There Are Three Types of Selfishness and Two of Them Are Healthy
Egoism is inherent to the human being and cannot be classified as intrinsically bad or undesirable, since by itself it has a biological and social meaning. In addition, in many cases it can also inspire agreements that have repercussions in favor of the community or the other.
There are three types of egoism and each of them expresses different values . Human beings are basically selfish and this is not bad because in principle this is a fundamental mechanism of self-affirmation and self-preservation absolutely necessary to survive. In fact, there are very positive forms of selfishness.
Human beings come into the world equipped to think of themselves before anyone else . This is because that behavior is part of a survival mechanism . Sociability too and that is why there are types of selfishness and cooperation that manage to combine both aspects in a harmonious way.
Man needs to find some form of gain in everything he does, including the most generous acts . This is not good or bad in itself, but just natural. Trying to eliminate this tendency, as well as taking it to the extreme, are inconvenient behaviors. We will look at the different types of egoism in a moment to better understand why we say this.
"The only acceptable egotism is to ensure that everyone is well to be one better." -Jacinto Benavente-
1. Egocentric selfishness
Egocentric egoism is one that leads to develop behaviors fundamentally oriented to satisfy personal needs and desires . In this mode, only individual well-being predominates, while there is very little interest in the expectations, desires or needs of others.
Others only get some attention if, in one way or another, it generates some personal benefit . It does not mean that a person is "heartless", but it is very difficult to expect understanding or solidarity from someone like that. It is not "evil" that inhabits it, but shortcomings, fears and frustrations of which many times they are not aware.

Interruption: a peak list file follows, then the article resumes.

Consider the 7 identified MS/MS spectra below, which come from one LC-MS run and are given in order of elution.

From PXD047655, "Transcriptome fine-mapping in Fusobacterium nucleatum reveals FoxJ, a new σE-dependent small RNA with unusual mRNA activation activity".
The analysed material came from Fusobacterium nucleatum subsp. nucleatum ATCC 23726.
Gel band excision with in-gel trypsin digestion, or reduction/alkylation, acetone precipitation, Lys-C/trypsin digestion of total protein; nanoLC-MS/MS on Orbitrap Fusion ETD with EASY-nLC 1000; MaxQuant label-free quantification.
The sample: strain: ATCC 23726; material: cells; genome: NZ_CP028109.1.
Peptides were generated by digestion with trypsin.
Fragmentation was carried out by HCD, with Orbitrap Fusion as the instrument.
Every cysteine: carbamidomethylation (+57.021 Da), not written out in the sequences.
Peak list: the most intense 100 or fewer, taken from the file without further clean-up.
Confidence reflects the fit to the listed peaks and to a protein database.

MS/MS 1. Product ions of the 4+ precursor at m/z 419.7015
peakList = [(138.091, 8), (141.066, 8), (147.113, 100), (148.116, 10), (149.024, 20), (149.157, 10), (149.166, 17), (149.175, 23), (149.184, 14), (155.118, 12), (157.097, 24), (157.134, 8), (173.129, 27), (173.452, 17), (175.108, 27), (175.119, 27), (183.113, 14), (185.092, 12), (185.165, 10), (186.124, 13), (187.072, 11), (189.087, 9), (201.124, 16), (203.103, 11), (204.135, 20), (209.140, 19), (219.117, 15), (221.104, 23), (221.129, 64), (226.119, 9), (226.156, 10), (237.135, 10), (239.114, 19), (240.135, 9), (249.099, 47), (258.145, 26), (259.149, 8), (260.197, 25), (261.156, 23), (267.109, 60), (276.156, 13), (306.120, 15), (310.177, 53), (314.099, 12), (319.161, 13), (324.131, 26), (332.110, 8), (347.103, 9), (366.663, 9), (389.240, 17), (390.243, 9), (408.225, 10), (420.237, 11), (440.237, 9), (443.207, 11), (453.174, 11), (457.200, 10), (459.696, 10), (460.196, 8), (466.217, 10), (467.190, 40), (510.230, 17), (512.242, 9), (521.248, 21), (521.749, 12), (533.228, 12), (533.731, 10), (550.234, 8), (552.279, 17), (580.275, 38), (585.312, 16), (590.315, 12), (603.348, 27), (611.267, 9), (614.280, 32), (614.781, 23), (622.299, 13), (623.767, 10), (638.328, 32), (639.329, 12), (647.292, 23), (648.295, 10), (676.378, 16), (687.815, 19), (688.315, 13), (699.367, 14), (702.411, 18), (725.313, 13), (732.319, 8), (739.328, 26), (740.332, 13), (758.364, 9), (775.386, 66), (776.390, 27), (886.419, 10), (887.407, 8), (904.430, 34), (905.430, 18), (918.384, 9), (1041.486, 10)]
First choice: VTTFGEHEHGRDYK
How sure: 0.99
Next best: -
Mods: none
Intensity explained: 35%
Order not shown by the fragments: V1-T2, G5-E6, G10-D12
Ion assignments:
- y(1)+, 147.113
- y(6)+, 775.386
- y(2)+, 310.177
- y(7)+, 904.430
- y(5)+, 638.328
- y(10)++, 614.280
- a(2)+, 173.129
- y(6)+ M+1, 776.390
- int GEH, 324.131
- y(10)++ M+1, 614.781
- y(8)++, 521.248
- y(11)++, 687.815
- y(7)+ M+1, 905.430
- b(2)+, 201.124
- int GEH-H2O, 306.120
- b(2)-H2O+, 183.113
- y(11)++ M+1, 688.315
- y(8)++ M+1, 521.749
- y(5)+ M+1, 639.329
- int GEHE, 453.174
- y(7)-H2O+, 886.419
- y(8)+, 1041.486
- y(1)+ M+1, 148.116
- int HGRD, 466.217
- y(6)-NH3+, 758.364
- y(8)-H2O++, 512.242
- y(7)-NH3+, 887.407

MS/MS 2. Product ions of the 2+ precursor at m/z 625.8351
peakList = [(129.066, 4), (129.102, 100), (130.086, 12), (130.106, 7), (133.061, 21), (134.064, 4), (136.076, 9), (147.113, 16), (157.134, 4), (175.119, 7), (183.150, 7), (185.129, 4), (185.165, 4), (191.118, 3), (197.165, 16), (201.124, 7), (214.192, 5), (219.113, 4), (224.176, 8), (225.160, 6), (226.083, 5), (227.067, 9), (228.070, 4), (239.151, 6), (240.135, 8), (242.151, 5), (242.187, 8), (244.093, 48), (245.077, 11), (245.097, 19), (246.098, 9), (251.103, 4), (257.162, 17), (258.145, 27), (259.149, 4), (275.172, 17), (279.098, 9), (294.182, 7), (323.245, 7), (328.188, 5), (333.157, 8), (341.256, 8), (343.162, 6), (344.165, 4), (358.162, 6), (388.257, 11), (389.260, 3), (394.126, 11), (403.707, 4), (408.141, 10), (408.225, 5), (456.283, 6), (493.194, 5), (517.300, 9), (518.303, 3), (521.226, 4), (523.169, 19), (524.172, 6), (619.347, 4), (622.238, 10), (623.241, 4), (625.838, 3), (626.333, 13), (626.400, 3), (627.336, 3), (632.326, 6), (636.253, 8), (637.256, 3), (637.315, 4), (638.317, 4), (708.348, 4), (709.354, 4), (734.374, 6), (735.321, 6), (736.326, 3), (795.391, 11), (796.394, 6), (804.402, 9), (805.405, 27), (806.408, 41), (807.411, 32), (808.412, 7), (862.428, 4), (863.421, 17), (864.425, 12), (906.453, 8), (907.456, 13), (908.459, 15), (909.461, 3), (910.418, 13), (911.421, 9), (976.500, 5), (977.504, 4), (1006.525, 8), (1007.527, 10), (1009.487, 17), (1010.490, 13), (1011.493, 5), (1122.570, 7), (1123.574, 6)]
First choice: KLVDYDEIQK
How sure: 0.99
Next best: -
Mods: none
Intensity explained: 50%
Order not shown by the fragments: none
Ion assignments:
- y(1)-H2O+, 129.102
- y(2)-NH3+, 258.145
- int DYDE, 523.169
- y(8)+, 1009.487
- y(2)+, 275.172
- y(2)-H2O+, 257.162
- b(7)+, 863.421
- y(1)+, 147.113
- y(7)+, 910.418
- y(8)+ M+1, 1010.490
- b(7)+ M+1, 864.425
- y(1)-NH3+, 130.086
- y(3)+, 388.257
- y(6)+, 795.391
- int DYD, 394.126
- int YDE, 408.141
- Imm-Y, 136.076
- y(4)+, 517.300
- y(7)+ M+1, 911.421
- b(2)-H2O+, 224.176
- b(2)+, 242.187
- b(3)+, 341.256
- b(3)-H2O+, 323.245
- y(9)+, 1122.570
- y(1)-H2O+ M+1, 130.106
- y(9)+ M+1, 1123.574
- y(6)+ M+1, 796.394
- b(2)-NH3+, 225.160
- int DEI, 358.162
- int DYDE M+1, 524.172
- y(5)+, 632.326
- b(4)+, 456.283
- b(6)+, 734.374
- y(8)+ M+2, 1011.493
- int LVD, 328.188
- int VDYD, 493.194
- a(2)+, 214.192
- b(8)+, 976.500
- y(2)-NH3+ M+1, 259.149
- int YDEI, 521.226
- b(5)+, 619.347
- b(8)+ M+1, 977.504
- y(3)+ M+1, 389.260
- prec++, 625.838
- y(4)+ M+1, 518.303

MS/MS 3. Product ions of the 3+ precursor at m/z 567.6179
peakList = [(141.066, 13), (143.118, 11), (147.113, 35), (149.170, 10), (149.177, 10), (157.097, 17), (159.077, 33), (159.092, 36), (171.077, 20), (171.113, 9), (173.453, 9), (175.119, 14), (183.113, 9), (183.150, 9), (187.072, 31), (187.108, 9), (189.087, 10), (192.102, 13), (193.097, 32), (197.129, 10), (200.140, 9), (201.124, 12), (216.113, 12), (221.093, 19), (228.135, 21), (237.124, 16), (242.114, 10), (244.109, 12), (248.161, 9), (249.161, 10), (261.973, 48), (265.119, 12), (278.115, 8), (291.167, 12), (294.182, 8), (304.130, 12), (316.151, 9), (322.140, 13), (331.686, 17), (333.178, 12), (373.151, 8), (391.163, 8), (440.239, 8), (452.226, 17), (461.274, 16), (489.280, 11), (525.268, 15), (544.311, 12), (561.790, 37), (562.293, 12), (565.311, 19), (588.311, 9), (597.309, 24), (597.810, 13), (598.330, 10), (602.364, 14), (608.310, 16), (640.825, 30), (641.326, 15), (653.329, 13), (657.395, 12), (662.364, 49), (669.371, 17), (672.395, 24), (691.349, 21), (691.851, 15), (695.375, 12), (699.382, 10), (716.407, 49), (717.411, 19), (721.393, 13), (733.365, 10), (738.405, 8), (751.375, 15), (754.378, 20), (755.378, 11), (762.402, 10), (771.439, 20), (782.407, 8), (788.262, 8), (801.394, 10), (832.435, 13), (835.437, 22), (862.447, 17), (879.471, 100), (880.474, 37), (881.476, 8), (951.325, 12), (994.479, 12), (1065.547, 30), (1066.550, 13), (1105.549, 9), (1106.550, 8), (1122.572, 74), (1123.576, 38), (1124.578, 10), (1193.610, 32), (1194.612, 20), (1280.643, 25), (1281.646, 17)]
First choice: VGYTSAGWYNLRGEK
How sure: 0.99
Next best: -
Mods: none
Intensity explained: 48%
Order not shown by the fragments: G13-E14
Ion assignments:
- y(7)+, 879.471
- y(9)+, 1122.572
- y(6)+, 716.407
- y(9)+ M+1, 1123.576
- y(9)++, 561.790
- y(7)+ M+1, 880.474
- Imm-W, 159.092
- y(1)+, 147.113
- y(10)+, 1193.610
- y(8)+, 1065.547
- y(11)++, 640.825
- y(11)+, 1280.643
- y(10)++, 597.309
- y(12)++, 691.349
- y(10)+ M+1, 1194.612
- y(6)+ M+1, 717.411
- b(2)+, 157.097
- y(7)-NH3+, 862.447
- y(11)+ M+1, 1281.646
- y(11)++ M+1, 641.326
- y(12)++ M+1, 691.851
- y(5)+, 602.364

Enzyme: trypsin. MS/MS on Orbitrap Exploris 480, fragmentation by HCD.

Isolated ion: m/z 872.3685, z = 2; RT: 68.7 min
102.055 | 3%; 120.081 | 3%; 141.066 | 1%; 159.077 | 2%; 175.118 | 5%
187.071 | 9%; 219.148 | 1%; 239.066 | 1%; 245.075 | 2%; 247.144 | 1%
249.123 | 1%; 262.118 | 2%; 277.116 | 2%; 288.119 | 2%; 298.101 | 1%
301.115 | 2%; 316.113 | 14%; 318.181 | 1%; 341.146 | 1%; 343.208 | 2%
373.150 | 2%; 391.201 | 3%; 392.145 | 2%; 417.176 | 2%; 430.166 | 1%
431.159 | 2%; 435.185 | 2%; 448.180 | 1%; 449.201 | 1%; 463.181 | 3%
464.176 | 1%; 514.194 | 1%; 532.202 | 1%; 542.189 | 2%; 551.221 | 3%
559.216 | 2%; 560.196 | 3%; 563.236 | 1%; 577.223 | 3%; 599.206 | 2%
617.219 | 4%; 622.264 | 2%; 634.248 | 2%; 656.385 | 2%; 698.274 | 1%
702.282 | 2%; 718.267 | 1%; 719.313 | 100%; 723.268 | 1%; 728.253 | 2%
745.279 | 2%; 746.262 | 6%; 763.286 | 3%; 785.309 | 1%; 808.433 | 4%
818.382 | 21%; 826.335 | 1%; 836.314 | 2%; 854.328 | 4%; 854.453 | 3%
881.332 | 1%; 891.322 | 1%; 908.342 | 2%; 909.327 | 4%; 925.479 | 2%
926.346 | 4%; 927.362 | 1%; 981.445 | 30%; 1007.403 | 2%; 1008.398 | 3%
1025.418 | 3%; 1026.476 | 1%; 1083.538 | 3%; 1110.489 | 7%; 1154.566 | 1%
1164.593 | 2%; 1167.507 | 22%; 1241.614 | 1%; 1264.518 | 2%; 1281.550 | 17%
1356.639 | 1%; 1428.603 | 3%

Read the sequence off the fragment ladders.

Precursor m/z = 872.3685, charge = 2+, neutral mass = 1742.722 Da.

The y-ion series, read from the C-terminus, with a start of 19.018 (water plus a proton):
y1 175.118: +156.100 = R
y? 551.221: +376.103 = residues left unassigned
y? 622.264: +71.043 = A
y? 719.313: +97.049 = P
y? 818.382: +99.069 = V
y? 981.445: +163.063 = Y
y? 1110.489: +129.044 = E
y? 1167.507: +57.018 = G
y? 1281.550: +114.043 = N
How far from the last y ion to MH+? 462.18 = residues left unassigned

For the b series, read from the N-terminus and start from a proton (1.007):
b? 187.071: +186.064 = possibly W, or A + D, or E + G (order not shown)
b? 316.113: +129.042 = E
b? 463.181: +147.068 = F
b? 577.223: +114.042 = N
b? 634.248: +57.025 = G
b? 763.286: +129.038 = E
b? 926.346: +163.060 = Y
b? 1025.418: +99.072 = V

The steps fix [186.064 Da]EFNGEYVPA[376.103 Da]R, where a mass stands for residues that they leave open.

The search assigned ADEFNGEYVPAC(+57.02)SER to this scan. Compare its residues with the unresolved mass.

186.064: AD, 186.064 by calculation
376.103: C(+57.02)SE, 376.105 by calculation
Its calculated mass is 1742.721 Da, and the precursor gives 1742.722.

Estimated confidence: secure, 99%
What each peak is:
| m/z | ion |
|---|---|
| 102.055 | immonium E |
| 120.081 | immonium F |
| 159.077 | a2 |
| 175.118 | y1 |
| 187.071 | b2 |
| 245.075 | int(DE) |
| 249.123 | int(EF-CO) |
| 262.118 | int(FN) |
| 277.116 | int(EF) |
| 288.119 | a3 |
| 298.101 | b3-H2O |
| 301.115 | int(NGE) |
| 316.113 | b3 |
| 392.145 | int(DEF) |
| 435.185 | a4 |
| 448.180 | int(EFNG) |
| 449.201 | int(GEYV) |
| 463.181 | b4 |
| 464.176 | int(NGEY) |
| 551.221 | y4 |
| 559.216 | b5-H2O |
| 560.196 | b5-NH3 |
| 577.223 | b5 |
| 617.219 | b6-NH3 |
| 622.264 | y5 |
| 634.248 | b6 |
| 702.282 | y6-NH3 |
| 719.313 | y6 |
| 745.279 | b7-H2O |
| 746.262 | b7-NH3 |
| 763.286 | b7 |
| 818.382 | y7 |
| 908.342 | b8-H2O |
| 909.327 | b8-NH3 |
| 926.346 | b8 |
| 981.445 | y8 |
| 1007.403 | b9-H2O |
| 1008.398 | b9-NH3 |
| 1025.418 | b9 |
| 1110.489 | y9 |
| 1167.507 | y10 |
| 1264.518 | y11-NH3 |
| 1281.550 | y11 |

The predominant note in those who have this type of selfishness is victimization and reactivity . They will tend to blame everyone else for what happens to them and will react destructively to the observations or demands of others. Another of their distinctive features is that they always label others as selfish.
2. Conscious selfishness
The conscious is one of the types of healthy egoism and is born from the conviction that each one is responsible for what happens to him and, therefore, has the opportunity to be the protagonist of his own reality. To this extent, he neither expects others to take care of what is solely his own responsibility nor does he take care of what others are trained to do.
In this case, a person does not feel uncomfortable if he puts his own needs before those of others . She is willing to show solidarity with others, as long as this does not harm her own interests. Likewise, the help they provide is timely and well defined.
This type of selfishness is typical of those who have strong self-esteem and know themselves well . They may be a bit cold in the eyes of others, but their attitude is healthy, as it promotes autonomy and independence in relationships with others.
3. Altruistic, another type of healthy selfishness
The altruist is another type of healthy selfishness. It seems somewhat contradictory to speak of selfishness and altruism in the same sentence, but it is not. It is a more evolved form of conscious selfishness and corresponds to those who have achieved a healthy balance between respect for their own and consideration for others .
In this form of selfishness there is great satisfaction in giving to others . This is not the satisfaction that comes from pleasing a very demanding conscience, but a natural and spontaneous attitude that flows by itself and generates joy in those who practice it. This attitude is, so to speak, "universal", that is, to any other human being.
These types of people have understood that if they do good to themselves, they find greater well-being. However, by doing good to others as well, that well-being is multiplied and acquires the plus that it not only implies growing individually, but growing with others. The most characteristic of this egoism is the naturalness with which it unfolds.
Sometimes there are manifestations of all three types of selfishness in a person . That one of them predominates does not mean that in certain circumstances the other two are not present. What is certain is that those who reach the altruistic facet tend to have greater stability and inner peace.